Background: Dysregulation of signal transducers and activators of transcription (STATs) is associated with many cancers, but no role of STAT1 in human tumor progression has been demonstrated. Methods: We compared STAT1 protein expression in squamous cell carcinoma of the head and neck (SCCHN) tumors (n = 28) and normal oropharyngeal mucosa samples (n = 10) from patients without cancer as assessed by immunoblotting. Stable clones were established from SCCHN 1483 cells that were transfected with a STAT1 expression construct; cell growth and cisplatin-induced apoptosis of the clones and vector control-transfected 1483 cells were compared using trypan blue exclusion and Annexin V staining and expression of the cyclin-dependent kinase inhibitor p21 was assayed by immunoblotting. The growth of STAT1-overexpressing SCCHN 1483 xenograft tumors was compared with that of xenograft tumors derived from cells transfected with vector control DNA. DNA from SCCHN tumors (n = 16) and paired peripheral blood lymphocytes were analyzed for STAT1 mutations and promoter methylation using methylation-specific polymerase chain reaction and bisulfite sequencing. SCCHN cell lines (PCI-15b, 1483, and UM-22B) were treated with the demethylating agent azacytidine alone or in combination with the cytotoxic drug cisplatin, and expression of STAT1 and p21 were monitored by immunoblotting. All statistical tests were two-sided. Results: STAT1 levels were statistically significantly lower in the SCCHN tumors than normal mucosa (median = 0.8 relative units versus 2.4, difference = 1.6, 95% confidence interval [CI] = 1.3 to 2.0, P<.001). Overexpression of STAT1 abrogated the growth of SCCHN cells and xenograft tumors and increased p21 expression. STAT1 expression levels of the tumors with STAT1 promoter methylation (n = 12) were lower than those of tumors (n = 4) without promoter methylation of STAT1 (P = .008). Azacytidine treatment increased expression of STAT1 and p21 in SCCHN cell lines and increased apoptosis in cisplatin-treated 1483 cells compared with cisplatin treatment alone (mean = 61.3% versus 25.8%, difference = 35.5%, 95% CI = 24.5% to 43.4%; P = .028). Conclusion: STAT1 can function as a tumor suppressor in SCCHN cells. Silencing of the STAT1 gene via promoter methylation may contribute to SCCHN tumor cell growth.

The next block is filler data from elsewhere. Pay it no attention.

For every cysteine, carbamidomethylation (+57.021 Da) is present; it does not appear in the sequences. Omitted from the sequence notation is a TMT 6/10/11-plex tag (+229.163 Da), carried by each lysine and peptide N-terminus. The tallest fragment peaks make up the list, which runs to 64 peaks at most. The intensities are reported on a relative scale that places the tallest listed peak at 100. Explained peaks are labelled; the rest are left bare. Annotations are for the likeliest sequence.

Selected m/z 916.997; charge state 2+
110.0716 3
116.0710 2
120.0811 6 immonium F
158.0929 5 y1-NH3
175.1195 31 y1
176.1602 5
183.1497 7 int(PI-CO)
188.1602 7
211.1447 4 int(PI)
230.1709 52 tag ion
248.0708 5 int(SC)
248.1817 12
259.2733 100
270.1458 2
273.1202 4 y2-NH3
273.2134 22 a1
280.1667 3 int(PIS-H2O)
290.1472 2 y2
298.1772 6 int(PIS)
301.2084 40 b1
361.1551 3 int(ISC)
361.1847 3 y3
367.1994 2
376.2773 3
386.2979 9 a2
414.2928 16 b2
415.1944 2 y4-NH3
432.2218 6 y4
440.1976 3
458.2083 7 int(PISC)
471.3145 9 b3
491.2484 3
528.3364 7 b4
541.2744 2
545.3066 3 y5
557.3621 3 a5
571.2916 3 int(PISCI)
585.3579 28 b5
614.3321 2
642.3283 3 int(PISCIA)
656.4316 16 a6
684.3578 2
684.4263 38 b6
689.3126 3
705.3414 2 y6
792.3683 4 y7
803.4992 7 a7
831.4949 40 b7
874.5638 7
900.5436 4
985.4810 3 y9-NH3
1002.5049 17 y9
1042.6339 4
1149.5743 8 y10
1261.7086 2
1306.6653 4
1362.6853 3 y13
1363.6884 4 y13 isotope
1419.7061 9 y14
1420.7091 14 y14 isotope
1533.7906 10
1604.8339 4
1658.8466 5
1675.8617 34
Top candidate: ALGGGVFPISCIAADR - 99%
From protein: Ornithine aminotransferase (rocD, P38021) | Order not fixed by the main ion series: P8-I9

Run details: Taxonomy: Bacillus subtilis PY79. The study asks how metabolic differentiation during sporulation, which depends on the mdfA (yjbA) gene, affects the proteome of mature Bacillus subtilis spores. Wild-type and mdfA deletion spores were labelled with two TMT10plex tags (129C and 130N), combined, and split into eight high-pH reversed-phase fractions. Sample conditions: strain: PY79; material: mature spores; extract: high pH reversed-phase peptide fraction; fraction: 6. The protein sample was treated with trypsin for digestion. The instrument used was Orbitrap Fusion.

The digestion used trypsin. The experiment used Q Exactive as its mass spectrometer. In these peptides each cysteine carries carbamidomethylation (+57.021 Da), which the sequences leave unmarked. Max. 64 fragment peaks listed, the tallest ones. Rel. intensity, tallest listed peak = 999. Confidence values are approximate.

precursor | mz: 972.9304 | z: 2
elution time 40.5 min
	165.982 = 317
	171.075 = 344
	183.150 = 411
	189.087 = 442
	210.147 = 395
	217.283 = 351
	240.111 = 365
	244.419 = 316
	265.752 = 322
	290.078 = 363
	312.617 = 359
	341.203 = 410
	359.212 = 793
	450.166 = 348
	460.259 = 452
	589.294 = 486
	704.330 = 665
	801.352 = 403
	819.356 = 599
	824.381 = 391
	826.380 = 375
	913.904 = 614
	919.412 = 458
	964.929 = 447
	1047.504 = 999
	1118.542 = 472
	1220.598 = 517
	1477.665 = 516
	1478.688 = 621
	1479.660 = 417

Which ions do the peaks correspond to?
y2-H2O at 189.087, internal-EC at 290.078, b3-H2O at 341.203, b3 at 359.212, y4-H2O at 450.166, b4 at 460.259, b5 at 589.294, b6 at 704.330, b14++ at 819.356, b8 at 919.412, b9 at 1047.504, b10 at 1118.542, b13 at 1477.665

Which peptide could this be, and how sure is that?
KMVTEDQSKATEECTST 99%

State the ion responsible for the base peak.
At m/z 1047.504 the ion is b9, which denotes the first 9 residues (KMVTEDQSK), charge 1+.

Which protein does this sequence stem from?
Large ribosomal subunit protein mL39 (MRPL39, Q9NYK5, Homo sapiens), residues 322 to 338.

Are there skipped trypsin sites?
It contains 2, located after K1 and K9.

ASJC Scopus subject areas
- Cancer Research